# A Beginner’s Guide to Logistic Regression

This article was published as a part of the Data Science Blogathon

**Image Source: dataaspirant.com**

## Introduction

What is Logistic Regression? How is it different from Linear Regression? Why regression word is used here if this is a classification problem? What is the use of MLE in Logistic regression? From where did the Loss function come? How does Gradient Descent work in Logistic Regression? What is an odd’s ratio?

Well, these were a few of my doubts when I was learning Logistic Regression. To find the math behind this, I plunged deeper into this topic only to find myself a better understanding of the Logistic Regression model. And in this article, I will try to answer all the doubts you are having right now on this topic. I will tell you the math behind this regression model.

## Table of contents

- Introduction
- What is Logistic Regression?
- Types of Logistic Regression
- Why do we use Logistic Regression rather than Linear Regression?
- How does Logistic Regression work?
- Logistic Function
- Cost Function in Logistic Regression
- What is the use of Maximum Likelihood Estimator?
- Gradient Descent Optimization
- Derivation of Cost Function:
- Frequently Asked Questions

## What is Logistic Regression?

Logistic regressionis the appropriate regression analysis to conduct when the dependent variable is dichotomous (binary). Like all regression analyses, logistic regression is a predictive analysis. Logistic regression is used to describe data and to explain the relationship between one dependent binary variable and one or more nominal, ordinal, interval or ratio-level independent variables.

I found this definition on google and now we’ll try to understand it. Logistic Regression is another statistical analysis method borrowed by Machine Learning. It is used when our dependent variable is dichotomous or binary. It just means a variable that has only 2 outputs, for example, A person will survive this accident or not, The student will pass this exam or not. The outcome can either be yes or no (2 outputs). This regression technique is similar to linear regression and can be used to predict the **Probabilities** for classification problems.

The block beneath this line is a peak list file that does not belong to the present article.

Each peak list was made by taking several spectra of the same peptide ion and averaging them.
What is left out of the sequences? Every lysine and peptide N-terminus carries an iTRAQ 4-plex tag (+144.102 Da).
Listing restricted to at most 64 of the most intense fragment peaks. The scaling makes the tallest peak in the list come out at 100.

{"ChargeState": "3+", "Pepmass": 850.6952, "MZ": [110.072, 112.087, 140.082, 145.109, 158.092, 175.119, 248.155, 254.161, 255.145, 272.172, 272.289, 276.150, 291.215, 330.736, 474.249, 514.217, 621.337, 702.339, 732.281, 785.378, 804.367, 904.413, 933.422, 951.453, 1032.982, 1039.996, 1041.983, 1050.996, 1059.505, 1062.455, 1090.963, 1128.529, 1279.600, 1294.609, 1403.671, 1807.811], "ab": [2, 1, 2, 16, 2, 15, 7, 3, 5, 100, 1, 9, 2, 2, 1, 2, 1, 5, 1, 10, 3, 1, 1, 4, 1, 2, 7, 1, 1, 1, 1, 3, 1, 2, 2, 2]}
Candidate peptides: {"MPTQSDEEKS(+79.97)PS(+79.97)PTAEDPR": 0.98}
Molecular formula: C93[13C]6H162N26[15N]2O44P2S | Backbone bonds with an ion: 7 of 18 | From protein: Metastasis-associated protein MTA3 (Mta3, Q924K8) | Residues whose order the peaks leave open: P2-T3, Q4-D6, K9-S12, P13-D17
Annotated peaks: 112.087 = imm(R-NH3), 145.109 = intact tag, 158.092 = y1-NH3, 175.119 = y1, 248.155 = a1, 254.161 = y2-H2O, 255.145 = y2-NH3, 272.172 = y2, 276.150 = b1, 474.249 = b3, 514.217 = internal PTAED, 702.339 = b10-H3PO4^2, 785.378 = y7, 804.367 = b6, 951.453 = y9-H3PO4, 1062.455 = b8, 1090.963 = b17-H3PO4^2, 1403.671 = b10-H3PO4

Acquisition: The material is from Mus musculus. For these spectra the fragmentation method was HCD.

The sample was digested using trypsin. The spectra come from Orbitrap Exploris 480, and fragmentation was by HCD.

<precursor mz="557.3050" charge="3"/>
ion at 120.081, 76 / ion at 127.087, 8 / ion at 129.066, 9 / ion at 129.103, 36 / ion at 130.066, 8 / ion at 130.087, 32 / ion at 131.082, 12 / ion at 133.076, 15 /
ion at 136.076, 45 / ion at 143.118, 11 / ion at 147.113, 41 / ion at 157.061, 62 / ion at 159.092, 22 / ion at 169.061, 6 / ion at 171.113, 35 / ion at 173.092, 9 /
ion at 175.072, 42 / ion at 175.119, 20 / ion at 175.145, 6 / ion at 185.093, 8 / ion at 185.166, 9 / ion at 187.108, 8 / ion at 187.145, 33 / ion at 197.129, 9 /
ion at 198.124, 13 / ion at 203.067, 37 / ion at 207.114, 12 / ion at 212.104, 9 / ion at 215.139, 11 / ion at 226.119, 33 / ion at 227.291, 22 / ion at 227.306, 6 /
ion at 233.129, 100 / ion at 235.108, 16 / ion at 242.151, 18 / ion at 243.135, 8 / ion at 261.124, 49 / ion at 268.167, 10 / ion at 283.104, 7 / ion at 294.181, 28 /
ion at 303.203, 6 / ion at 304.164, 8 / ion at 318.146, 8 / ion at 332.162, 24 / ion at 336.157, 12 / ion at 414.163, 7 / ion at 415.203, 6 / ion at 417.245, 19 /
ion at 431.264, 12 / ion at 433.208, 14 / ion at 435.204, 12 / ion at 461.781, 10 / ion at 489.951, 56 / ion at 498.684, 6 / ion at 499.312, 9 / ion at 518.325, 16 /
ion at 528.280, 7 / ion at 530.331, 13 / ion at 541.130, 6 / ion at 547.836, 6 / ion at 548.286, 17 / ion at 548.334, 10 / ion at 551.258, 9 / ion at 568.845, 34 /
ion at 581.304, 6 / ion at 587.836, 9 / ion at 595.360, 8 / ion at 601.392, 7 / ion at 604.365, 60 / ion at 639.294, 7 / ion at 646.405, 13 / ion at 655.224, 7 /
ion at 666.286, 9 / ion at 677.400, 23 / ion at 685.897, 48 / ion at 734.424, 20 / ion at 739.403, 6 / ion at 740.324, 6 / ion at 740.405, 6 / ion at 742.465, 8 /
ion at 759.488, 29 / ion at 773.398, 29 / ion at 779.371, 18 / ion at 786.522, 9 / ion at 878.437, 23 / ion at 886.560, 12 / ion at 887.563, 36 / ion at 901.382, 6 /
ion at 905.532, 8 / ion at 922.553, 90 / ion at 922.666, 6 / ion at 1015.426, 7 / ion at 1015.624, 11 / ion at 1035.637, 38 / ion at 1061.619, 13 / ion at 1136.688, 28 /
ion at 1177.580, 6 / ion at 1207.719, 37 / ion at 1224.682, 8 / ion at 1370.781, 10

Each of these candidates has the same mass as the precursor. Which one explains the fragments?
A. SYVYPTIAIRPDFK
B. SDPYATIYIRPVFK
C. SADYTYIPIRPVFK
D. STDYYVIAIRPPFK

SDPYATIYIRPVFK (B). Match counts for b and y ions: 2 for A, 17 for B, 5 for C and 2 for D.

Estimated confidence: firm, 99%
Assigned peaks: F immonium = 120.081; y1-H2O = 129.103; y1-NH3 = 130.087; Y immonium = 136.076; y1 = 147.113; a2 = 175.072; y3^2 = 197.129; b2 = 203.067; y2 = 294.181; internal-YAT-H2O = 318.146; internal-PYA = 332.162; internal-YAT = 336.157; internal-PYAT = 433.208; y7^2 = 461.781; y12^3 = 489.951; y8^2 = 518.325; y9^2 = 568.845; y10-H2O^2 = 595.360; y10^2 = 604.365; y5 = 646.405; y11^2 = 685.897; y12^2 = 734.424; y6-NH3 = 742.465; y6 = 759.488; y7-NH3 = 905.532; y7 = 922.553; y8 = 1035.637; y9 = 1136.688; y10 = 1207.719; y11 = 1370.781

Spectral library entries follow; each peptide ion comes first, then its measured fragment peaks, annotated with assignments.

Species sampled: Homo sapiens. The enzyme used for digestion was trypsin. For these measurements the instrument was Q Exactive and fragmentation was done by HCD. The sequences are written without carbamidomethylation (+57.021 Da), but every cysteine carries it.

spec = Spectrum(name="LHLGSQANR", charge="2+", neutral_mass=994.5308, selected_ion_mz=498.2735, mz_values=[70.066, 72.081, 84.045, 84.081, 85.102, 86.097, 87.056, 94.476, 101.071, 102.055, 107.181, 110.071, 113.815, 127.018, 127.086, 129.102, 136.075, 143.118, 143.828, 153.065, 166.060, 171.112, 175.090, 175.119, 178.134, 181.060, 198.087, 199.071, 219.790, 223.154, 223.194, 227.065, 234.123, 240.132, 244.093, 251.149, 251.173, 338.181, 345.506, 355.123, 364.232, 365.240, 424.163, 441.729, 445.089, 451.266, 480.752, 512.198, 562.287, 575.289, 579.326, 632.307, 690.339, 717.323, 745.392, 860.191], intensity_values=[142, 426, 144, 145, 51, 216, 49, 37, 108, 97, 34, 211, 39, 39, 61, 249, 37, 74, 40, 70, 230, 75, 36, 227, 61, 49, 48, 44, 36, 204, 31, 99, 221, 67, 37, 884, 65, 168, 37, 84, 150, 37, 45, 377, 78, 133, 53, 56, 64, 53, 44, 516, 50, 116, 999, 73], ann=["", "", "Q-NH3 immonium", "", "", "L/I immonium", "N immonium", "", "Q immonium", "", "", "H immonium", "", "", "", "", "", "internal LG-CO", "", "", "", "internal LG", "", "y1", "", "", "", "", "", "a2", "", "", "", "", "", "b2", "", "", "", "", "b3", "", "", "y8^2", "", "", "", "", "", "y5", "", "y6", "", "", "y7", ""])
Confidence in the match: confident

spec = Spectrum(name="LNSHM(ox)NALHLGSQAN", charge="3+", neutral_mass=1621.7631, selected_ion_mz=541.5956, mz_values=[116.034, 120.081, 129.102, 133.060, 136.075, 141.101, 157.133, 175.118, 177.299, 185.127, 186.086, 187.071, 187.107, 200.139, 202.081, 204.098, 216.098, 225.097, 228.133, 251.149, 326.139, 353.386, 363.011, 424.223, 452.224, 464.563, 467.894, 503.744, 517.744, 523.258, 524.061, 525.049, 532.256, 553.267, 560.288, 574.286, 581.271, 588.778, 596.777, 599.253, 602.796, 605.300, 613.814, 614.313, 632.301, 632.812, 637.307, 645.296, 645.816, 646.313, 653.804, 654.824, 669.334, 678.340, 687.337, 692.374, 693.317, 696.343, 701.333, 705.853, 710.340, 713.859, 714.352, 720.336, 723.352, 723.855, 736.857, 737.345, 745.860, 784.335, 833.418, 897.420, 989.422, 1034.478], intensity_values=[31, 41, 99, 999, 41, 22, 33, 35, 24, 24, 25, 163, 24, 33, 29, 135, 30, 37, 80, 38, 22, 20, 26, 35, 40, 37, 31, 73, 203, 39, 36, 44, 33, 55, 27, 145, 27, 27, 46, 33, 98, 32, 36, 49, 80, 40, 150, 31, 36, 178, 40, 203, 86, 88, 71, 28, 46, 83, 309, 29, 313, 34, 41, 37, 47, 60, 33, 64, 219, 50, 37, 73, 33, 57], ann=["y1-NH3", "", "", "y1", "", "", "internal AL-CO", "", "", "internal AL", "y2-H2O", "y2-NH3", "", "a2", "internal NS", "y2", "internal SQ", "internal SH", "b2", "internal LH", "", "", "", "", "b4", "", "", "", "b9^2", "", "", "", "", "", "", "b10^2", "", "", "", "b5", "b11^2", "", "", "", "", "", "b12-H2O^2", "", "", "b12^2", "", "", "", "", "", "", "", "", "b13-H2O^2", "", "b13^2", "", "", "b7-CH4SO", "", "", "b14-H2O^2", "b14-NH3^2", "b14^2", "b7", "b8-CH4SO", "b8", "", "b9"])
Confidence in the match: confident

## Types of Logistic Regression

**Here are the three main types of logistic regression**:

**Binary logistic regression**

Binary logistic regression is used to predict the probability of a binary outcome, such as yes or no, true or false, or 0 or 1. For example, it could be used to predict whether a customer will churn or not, whether a patient has a disease or not, or whether a loan will be repaid or not**.**

**Multinomial logistic regression**

Multinomial logistic regression is used to predict the probability of one of three or more possible outcomes, such as the type of product a customer will buy, the rating a customer will give a product, or the political party a person will vote for.

**Ordinal logistic regression**

**i**s used to predict the probability of an outcome that falls into a predetermined order, such as the level of customer satisfaction, the severity of a disease, or the stage of cancer.

## Why do we use Logistic Regression rather than Linear Regression?

If you have this doubt, then you’re in the right place, my friend. After reading the definition of logistic regression we now know that it is only used when our dependent variable is binary and in linear regression this dependent variable is continuous.

The second problem is that if we add an outlier in our dataset, the best fit line in linear regression shifts to fit that point.

Now, if we use linear regression to find the best fit line which aims at minimizing the distance between the predicted value and actual value, the line will be like this:

**Image Source:towardsdatascience.com**

Here the threshold value is 0.5, which means if the value of h(x) is greater than 0.5 then we predict malignant tumor (1) and if it is less than 0.5 then we predict benign tumor (0). Everything seems okay here but now let’s change it a bit, we add some outliers in our dataset, now this best fit line will shift to that point. Hence the line will be somewhat like this:

**Image Source:towardsdatascience.com**

Do you see any problem here? The blue line represents the old threshold and the yellow line represents the new threshold which is maybe 0.2 here. To keep our predictions right we had to lower our threshold value. Hence we can say that linear regression is prone to outliers. Now here if h(x) is greater than 0.2 then only this regression will give correct outputs.